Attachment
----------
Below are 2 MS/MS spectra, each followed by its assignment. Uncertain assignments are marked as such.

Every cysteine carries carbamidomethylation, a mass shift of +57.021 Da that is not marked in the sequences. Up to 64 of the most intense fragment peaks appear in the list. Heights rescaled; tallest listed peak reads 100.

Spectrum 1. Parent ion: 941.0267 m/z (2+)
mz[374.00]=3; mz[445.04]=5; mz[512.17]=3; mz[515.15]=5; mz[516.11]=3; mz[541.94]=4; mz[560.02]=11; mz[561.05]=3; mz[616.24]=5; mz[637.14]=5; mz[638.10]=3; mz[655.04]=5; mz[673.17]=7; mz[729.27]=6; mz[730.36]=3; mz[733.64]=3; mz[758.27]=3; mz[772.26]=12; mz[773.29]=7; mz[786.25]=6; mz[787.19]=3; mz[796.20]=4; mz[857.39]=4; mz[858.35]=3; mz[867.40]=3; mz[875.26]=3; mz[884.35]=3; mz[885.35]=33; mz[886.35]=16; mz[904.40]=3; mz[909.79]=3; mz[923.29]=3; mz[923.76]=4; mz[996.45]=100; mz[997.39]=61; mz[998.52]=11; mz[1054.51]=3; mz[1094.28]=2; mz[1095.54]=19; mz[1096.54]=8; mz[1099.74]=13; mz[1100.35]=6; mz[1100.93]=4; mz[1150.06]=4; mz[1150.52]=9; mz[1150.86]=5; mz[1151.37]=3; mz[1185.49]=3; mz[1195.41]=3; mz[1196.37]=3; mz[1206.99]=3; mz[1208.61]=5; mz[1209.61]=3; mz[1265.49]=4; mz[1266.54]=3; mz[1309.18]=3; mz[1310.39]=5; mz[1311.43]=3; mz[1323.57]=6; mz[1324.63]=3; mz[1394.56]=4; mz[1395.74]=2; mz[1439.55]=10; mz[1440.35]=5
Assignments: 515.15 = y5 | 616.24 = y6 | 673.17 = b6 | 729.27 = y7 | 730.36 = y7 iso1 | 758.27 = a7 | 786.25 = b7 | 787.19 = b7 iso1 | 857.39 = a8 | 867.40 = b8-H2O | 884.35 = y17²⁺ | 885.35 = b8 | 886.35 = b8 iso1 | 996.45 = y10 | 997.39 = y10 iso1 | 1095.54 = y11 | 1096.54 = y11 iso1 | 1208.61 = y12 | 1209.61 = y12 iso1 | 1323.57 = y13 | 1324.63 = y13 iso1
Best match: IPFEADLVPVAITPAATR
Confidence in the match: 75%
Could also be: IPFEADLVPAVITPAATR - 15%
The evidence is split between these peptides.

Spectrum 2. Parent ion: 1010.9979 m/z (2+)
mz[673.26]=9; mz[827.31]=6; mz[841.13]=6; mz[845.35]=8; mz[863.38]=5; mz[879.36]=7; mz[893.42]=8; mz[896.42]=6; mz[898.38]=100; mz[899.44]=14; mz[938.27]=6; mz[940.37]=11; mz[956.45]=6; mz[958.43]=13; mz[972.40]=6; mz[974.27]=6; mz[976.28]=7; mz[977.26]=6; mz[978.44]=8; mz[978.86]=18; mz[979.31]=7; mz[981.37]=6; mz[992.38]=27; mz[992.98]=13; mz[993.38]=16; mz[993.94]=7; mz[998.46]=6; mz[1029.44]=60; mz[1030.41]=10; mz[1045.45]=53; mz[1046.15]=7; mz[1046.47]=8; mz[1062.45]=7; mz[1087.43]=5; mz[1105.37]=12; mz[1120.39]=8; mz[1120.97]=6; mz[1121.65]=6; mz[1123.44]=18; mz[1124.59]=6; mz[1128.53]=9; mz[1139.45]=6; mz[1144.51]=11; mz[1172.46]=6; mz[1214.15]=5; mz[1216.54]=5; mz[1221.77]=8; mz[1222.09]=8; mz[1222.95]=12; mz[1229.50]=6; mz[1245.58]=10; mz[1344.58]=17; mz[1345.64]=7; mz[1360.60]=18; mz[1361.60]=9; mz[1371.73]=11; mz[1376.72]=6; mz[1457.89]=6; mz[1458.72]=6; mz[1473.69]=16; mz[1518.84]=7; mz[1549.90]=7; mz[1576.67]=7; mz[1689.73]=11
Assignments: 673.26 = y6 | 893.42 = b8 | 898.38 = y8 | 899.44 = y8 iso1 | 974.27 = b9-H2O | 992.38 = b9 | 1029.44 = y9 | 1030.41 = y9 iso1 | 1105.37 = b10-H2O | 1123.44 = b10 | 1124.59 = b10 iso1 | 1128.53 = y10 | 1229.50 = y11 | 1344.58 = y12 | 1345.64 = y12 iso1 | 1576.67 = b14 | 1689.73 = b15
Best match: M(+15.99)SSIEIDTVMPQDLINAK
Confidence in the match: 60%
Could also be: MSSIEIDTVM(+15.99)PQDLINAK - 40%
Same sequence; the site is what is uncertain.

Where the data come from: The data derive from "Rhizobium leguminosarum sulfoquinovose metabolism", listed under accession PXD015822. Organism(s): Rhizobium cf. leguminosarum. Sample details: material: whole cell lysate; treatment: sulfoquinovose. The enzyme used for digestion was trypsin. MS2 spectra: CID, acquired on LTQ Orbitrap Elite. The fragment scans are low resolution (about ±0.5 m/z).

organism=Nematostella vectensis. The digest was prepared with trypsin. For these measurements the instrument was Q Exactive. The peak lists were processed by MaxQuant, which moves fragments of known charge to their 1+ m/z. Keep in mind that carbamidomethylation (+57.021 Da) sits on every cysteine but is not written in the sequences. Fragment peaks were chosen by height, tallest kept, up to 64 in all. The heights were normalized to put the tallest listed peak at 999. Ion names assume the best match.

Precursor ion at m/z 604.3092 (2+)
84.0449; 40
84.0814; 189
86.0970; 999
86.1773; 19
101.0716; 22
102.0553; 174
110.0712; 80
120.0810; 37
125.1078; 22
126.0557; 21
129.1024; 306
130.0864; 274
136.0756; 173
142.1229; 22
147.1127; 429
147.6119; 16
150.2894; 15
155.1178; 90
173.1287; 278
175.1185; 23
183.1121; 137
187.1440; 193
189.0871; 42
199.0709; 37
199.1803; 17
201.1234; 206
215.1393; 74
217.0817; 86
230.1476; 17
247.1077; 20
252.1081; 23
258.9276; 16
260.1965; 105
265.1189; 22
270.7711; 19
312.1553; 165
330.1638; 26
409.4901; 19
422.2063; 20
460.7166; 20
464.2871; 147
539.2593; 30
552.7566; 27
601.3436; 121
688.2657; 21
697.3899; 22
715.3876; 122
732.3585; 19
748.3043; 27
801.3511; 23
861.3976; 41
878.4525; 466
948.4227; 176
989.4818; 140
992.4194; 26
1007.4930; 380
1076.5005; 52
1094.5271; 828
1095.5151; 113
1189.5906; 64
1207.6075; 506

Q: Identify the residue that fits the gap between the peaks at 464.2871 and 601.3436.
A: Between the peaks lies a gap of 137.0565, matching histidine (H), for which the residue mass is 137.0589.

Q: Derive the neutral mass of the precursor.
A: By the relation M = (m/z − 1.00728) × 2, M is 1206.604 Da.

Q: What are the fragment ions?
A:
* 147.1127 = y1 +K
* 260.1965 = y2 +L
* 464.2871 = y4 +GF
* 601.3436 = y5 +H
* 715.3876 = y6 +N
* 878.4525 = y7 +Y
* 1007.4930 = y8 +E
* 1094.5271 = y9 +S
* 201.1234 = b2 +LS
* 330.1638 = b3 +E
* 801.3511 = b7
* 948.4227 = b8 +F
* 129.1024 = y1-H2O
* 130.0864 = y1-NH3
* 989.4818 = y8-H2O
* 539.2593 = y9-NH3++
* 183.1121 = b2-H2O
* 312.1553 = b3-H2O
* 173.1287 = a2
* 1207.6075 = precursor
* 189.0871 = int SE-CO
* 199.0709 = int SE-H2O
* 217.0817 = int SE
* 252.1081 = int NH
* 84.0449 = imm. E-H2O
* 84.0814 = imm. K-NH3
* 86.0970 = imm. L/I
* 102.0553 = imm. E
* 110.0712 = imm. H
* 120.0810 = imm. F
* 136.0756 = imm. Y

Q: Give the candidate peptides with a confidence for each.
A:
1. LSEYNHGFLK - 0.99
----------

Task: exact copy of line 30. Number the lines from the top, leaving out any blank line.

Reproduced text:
129.1024; 306